Oracle in legal bid to halt Rimini Street operations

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Oracle in legal bid to halt Rimini Street operations

Permanent injunction application follows copyright court case win.

Oracle is seeking a permanent court injunction against enterprise support company Rimini Street to restrain it from alleged copyright infringement and violations of United States laws protecting computer systems.

Earlier this month, Rimini Street was found to have infringed on Oracle's copyright in 93 cases, involving Oracle Database, PeopleSoft, JD Edwards, and Siebel software and documentation.

A jury awarded Oracle US$50 million (A$69.4 million) in damages for the copyright infringement.

Rimini Street must also pay Oracle US$14 million in damages for breaches of California and Nevada computer crimes laws. Rimini Street founder and chief executive Set Ravin was also found personally liable for the same amount.

After winning the court case, Oracle is now seeking a permanent court injunction in Nevada against Rimini Street.

Oracle said the trial confirmed its claims that "Rimini and Ravin built a business through pervasive and unauthorised downloading and copying of Oracle software and support materials".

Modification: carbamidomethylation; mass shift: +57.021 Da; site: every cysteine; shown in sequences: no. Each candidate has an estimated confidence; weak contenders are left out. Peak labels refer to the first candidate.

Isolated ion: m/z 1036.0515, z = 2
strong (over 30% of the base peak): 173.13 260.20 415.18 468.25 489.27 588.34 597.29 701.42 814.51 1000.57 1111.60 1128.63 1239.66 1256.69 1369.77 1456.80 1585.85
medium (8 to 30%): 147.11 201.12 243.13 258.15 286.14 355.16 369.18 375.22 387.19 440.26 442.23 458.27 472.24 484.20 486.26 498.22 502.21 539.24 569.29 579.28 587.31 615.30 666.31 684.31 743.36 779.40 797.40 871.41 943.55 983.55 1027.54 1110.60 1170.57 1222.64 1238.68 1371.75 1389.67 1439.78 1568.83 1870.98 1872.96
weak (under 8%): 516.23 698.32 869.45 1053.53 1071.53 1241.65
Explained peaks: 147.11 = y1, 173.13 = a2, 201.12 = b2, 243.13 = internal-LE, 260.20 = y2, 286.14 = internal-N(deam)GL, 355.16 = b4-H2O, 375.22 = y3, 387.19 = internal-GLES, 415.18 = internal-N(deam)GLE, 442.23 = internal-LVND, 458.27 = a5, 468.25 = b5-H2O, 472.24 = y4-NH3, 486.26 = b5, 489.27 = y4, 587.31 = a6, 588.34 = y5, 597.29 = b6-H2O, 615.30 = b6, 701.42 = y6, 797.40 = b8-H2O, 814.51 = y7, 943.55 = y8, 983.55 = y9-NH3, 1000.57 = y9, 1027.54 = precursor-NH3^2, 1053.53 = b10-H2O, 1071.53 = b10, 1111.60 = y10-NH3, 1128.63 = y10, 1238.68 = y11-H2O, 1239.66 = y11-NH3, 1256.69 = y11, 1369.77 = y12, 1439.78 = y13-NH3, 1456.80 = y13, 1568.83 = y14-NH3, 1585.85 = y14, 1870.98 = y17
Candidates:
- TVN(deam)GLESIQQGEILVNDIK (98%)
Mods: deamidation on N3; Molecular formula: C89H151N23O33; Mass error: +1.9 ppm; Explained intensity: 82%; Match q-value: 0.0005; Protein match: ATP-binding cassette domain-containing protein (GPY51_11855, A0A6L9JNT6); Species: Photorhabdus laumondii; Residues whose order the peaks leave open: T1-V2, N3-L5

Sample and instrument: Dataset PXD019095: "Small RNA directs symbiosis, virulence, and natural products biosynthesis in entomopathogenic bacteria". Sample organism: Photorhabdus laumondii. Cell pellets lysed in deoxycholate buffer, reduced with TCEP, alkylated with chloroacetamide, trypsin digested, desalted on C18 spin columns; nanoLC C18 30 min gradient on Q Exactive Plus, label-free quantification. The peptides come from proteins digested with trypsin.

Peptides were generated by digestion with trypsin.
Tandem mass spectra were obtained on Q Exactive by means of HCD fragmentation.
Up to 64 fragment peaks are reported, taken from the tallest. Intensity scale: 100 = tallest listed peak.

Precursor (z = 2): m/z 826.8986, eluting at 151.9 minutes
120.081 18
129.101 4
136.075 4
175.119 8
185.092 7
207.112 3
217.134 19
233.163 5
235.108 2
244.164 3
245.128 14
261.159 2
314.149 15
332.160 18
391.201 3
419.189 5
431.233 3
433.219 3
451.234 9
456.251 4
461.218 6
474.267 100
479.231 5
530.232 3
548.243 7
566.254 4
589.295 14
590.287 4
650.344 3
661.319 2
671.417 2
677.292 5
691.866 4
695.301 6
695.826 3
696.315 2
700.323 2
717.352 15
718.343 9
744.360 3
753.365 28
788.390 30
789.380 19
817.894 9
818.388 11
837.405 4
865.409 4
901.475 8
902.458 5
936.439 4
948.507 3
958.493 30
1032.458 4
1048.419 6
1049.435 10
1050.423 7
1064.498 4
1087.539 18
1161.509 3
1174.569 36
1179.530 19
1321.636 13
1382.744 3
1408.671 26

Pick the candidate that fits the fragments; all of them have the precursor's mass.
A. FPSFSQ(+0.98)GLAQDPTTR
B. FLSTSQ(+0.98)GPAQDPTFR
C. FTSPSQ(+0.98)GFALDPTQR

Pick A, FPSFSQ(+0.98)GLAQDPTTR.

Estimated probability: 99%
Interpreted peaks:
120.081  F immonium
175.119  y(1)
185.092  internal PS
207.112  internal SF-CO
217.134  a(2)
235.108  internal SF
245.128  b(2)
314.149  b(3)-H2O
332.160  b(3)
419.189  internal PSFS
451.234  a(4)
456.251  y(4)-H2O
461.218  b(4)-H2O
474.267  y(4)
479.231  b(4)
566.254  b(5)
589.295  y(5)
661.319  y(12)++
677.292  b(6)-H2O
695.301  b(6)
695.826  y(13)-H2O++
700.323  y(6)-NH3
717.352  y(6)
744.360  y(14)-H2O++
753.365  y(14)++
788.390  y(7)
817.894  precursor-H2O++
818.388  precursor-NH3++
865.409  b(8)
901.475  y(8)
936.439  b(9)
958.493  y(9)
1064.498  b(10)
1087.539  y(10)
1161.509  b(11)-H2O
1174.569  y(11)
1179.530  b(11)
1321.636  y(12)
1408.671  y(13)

"Testimony at trial made clear - and the jury's verdict confirmed - that without copyright infringement and illegal conduct, Rimini Street never would have gotten off the ground and grown its business," Oracle said in a statement.

Oracle intends to seek further damages for copyright violations said to have taken place after 2011.

The pair's legal battle started in 2010. It is rooted in an earlier company, TomorrowNow, set up by Ravin to provide support for Oracle PeopleSoft and JD Edwards, which was bought by SAP in 2005.

Oracle sued SAP and TomorrowNow in 2007 and won. As a result of the lost court case, SAP folded TomorrowNow in 2008. However, litigation between Oracle and SAP over TomorrowNow continued.

In 2010, a jury awarded Oracle US$1.3 billion in damages, a sum that was whittled down to US$357 million after several judicial rulings.

Oracle and SAP agreed to end the case last year, after a US federal court said Oracle could accept the US$357 million award or opt for a retrial.

Rimini Street is active in Australia and provides third-party SAP support services.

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